Monash University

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Topic extension in discussions among learners of English in Vietnam

posted on 2017-02-27, 01:07 authored by Tran, Huong Quynh
The last 20 years have witnessed a growing number of Conversation Analysis (CA)-grounded studies in second language (L2) classroom contexts. The literature of L2 classroom interaction and learning has highlighted not only the need for the explication of classroom interaction from socially and contextually oriented CA perspectives but also the necessity for extending the research contexts to a wide range of learners with diverse backgrounds. As teacher-fronted classrooms have been gradually replaced by group-work, the analytic focus needs to move to interaction among learners. However, little research has focused on the micro-analyses of student-student interactions in pairs and groups through an investigation of sequence organisation and turn-taking. Situated in an English as a Foreign Language (EFL) university education in Vietnam, this study explored how topic extension was achieved in pair and group discussion tasks among Vietnamese language learners of English in naturally occurring English classes. Integrating the use of CA, in terms of both research findings and methodology, this study explicated topic extension by drawing on the three concepts of CA: namely turn-taking, sequence organisation and epistemic engine. The primary data source was the corpus of audio- and video-recordings of students’ interaction during discussion tasks in classroom contexts. The participants were 24 participants in two English levels of proficiency, pre-intermediate and upper-intermediate. The analysis was conducted through a data-driven approach, using instances of students’ interaction in discussion tasks to uncover the patterns and features of topic extension from their embedded contexts. The findings of the study showed that the students in both levels of English tended to use task-guided questions to co-construct the first pair part of an adjacency pair to extend the topic in discussion tasks. The topic extension was achieved by a series of questions and answers so that the adjacency pair structure was at the heart of the sequence organisation for topic extension. The levels of adherence to the questions were varied according to English proficiency, ranging from the strict adherence to the task-guided questions leading to communication problems and to different types of adaptation of the question prompts. The study showed that follow-up questions were used to extend the topic in discussion tasks. Along with the analysis of task-guided questions and follow-up questions for topic extension, the occurrence of gaps between turns in sequence and receipt tokens was varied, owing to types of questions and language proficiency. The findings showed that the topic extension was achieved through the extension of response turns with diverse features such as repetition, opinion-reason patterns, word-searches and turn-sharing to either the task-guided questions or the follow-up questions. The analysis also highlighted the contribution of the students’ background knowledge and shared domains of knowledge to topic extension. Through the exploration of topic extension in this situated context, the study argues that topic retains its crucial role in L2 speaking classes, particularly in discussion tasks. This study has provided an insight into student-student interaction competence and fills a gap in the body of CA knowledge in L2 classroom contexts.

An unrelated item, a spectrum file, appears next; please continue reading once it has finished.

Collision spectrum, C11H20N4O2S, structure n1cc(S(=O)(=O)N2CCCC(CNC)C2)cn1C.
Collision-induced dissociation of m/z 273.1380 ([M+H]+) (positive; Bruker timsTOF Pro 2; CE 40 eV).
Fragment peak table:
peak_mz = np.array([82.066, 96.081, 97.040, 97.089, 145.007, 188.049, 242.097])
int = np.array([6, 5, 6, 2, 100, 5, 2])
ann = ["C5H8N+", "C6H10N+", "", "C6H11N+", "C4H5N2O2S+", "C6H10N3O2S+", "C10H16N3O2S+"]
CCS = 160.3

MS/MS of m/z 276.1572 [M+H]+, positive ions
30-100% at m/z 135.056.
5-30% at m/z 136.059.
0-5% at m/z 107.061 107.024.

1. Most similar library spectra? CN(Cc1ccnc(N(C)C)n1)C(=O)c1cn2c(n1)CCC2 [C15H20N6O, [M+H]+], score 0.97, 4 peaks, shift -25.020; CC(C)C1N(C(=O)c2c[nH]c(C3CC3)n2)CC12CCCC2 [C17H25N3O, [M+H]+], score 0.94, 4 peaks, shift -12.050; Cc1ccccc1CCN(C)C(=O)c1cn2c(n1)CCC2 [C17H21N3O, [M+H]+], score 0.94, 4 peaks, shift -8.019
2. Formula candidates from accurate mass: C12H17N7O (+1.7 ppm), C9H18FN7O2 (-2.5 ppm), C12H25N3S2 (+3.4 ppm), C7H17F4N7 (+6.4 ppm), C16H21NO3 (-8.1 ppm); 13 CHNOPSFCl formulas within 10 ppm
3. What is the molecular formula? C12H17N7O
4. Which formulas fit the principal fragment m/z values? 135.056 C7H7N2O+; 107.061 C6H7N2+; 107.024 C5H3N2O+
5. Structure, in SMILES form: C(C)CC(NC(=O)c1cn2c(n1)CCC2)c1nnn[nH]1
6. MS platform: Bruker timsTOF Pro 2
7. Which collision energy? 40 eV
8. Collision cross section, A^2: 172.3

Campus location


Principal supervisor

Anna Filipi

Additional supervisor 1

Miriam Faine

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Department, School or Centre



Doctor of Philosophy

Degree Type



Faculty of Education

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